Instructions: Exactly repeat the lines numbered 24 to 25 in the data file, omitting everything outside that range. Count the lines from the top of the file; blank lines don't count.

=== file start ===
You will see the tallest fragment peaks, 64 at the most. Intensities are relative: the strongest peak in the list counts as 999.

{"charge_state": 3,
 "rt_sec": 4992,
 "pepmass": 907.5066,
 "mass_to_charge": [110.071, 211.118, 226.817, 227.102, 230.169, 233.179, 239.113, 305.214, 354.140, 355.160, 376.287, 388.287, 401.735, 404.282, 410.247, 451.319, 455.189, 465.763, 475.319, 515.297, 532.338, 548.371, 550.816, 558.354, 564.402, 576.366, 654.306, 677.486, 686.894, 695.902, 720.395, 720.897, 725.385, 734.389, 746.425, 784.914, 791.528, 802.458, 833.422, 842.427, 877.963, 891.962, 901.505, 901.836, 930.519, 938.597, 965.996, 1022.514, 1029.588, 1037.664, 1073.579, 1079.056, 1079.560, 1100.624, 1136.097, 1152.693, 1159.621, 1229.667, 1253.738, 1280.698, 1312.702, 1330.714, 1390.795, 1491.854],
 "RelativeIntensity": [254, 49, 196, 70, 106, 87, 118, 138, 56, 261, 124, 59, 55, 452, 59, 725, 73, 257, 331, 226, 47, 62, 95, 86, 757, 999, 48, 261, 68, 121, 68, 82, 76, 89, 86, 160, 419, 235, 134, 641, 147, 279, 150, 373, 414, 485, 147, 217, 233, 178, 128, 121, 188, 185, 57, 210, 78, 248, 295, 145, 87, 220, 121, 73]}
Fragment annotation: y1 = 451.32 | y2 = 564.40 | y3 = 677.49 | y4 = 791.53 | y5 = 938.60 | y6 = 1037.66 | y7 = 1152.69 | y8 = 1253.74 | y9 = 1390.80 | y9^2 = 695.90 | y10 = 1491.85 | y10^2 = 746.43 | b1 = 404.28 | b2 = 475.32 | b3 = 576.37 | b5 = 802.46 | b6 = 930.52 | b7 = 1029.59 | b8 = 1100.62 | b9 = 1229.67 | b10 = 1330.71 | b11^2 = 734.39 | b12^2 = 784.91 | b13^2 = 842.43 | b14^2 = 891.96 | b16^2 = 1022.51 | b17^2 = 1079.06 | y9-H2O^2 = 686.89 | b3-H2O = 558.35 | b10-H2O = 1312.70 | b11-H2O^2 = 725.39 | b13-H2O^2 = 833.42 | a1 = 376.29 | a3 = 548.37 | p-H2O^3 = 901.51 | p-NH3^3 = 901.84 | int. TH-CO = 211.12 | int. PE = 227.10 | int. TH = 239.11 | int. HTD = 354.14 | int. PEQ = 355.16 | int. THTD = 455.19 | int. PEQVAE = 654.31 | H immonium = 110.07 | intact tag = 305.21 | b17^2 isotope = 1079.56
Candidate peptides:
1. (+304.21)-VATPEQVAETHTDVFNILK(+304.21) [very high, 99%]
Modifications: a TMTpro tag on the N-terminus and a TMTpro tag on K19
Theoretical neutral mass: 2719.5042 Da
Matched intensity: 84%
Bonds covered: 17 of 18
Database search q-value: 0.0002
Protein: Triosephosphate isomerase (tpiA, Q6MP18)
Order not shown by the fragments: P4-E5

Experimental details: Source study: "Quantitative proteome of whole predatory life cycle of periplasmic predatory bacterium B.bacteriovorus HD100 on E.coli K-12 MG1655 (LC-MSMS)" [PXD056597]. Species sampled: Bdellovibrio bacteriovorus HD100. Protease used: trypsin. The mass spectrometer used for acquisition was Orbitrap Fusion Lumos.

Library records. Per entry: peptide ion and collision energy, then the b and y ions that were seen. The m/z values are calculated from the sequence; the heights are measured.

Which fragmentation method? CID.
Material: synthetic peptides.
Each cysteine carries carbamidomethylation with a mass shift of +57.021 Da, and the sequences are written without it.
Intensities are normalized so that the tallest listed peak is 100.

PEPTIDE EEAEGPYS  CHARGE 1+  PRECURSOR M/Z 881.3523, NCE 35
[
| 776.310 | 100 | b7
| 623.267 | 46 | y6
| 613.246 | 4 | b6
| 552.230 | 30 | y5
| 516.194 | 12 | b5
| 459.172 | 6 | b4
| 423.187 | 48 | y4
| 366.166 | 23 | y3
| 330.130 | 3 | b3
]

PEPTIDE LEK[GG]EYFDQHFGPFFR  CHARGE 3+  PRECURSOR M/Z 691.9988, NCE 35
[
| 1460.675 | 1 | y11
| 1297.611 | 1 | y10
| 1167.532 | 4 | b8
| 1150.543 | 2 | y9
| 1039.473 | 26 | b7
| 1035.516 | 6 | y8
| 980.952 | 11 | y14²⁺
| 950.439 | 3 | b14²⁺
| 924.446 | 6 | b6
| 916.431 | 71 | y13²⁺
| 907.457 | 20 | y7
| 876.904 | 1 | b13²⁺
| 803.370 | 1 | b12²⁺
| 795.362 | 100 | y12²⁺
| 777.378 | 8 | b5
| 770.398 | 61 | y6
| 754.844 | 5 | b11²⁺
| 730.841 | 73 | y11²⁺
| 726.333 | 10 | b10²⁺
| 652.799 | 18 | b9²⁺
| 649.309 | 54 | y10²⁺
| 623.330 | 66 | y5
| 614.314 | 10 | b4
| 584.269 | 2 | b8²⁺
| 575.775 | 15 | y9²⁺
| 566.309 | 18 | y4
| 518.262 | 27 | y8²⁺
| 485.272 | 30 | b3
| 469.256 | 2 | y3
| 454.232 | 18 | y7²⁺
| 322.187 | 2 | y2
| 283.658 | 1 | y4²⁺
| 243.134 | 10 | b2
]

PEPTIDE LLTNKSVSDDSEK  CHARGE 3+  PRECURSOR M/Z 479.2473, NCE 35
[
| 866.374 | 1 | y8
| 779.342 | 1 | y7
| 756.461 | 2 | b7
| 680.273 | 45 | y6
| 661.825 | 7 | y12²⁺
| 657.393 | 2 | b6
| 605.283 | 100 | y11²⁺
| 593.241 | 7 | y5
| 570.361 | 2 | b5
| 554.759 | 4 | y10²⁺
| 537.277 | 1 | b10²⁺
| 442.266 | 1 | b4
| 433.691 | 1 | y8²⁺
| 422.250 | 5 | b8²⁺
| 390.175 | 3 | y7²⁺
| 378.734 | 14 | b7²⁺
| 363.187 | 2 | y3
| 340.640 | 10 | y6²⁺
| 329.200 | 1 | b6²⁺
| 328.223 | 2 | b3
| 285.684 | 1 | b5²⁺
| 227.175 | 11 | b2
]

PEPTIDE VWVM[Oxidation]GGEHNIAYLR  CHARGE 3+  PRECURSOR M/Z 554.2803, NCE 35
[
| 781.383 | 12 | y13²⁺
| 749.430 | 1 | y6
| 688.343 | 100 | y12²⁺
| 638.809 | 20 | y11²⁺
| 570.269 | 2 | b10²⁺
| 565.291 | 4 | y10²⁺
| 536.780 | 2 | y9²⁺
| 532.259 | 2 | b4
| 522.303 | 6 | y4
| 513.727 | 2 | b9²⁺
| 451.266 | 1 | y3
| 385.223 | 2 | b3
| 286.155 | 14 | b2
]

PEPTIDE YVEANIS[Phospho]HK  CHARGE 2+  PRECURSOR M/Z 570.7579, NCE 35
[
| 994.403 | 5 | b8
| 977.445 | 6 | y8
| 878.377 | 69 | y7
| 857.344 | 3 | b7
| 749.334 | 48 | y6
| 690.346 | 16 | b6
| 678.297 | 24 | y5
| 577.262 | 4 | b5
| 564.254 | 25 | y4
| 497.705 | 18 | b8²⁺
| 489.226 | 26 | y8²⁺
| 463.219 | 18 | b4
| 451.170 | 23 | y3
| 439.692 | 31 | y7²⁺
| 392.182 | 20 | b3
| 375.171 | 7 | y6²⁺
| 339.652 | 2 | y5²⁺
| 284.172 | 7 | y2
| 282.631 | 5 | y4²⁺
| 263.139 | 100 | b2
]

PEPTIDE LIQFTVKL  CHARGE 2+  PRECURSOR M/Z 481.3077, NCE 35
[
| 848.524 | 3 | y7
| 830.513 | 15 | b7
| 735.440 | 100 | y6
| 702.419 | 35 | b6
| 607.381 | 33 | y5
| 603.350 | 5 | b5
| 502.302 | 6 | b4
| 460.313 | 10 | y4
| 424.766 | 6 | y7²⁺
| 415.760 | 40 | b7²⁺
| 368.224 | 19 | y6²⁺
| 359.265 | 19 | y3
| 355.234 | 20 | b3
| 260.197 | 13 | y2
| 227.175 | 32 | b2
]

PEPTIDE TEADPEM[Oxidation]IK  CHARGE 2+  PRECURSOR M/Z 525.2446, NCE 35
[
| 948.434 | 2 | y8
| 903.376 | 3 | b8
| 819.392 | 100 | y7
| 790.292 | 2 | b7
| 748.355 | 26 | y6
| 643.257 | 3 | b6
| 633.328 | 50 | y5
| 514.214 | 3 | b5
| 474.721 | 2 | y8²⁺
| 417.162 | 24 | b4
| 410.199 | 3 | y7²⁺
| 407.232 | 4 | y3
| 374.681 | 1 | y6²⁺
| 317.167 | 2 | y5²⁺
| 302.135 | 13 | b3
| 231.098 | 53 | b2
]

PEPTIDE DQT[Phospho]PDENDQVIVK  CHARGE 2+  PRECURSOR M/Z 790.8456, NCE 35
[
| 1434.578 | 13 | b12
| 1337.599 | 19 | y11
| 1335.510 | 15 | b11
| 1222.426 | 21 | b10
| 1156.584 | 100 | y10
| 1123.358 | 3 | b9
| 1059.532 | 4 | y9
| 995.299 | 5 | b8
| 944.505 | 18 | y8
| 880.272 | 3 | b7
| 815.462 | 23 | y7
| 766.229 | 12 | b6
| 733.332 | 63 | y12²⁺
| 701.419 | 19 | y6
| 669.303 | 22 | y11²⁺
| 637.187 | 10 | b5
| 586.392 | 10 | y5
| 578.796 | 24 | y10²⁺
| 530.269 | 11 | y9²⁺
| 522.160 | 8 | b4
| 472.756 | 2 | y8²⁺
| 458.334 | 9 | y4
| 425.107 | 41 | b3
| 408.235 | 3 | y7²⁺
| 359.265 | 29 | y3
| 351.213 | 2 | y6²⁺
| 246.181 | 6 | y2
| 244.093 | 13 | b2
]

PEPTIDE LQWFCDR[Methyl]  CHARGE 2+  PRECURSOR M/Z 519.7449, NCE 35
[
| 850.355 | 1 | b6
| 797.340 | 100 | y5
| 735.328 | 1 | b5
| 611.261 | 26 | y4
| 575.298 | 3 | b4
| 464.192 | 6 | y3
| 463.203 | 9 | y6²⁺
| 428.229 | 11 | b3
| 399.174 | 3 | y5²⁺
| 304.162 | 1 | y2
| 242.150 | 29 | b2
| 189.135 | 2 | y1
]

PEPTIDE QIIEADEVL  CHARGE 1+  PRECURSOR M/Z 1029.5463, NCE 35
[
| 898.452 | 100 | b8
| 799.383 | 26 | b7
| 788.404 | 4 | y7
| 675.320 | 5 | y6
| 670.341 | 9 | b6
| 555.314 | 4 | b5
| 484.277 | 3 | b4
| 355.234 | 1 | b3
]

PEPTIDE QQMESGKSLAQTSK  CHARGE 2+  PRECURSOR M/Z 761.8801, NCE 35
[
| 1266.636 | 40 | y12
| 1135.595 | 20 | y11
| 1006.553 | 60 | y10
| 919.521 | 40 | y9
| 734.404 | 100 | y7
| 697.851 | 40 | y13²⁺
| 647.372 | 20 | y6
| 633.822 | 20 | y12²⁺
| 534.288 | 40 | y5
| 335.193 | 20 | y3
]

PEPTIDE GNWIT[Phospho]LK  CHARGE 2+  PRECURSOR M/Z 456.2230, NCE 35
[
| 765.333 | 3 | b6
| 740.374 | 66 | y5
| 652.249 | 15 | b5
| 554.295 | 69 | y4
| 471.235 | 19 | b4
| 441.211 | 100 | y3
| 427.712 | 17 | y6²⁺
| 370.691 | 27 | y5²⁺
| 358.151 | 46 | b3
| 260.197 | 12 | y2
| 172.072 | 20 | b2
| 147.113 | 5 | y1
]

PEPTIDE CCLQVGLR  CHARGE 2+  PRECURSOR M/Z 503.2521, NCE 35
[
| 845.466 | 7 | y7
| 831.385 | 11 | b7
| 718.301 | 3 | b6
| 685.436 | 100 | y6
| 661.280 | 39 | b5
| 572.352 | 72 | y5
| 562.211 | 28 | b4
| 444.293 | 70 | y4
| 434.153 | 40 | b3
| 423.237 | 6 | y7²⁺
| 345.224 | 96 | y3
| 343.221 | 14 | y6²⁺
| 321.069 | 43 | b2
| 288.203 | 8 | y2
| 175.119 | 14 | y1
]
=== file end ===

[
| 776.310 | 100 | b7